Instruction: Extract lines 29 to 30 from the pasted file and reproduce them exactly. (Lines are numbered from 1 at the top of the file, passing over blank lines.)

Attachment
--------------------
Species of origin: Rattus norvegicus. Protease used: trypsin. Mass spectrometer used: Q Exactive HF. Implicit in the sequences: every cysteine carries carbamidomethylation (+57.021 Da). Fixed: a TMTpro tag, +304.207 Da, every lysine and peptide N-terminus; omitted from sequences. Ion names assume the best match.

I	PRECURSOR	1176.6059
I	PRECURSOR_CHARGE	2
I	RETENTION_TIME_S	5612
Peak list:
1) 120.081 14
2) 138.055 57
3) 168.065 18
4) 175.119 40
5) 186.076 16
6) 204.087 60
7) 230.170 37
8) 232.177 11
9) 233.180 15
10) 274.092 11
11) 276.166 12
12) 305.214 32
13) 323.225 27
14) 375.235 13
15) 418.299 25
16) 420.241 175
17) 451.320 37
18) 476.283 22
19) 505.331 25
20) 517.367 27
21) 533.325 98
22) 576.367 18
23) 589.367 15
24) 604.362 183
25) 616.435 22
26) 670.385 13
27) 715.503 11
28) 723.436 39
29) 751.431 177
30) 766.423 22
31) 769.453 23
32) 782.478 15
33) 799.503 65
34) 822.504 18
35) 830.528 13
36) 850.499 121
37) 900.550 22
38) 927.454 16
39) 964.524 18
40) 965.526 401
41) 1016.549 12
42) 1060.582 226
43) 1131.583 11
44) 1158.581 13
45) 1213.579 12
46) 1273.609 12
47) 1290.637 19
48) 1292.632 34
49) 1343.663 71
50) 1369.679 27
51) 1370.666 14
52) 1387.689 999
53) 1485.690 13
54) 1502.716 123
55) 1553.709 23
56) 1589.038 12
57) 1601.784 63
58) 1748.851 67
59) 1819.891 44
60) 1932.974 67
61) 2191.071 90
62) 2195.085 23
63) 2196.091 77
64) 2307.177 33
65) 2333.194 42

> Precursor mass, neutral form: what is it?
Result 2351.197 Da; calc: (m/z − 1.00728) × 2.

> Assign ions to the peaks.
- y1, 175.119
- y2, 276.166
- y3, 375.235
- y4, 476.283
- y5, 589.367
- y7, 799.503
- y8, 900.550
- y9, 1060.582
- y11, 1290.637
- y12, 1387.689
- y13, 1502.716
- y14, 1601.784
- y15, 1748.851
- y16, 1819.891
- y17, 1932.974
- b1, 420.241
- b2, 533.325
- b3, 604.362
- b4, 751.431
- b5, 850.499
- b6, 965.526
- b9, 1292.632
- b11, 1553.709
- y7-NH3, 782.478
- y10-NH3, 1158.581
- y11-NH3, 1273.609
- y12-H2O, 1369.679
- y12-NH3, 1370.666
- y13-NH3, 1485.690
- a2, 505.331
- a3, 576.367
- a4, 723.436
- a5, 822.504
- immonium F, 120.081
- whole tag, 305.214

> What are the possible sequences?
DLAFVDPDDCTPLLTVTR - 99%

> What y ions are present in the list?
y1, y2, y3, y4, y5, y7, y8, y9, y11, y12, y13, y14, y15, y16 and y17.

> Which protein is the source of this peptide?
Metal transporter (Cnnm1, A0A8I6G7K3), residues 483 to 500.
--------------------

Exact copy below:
24) 604.362 183
25) 616.435 22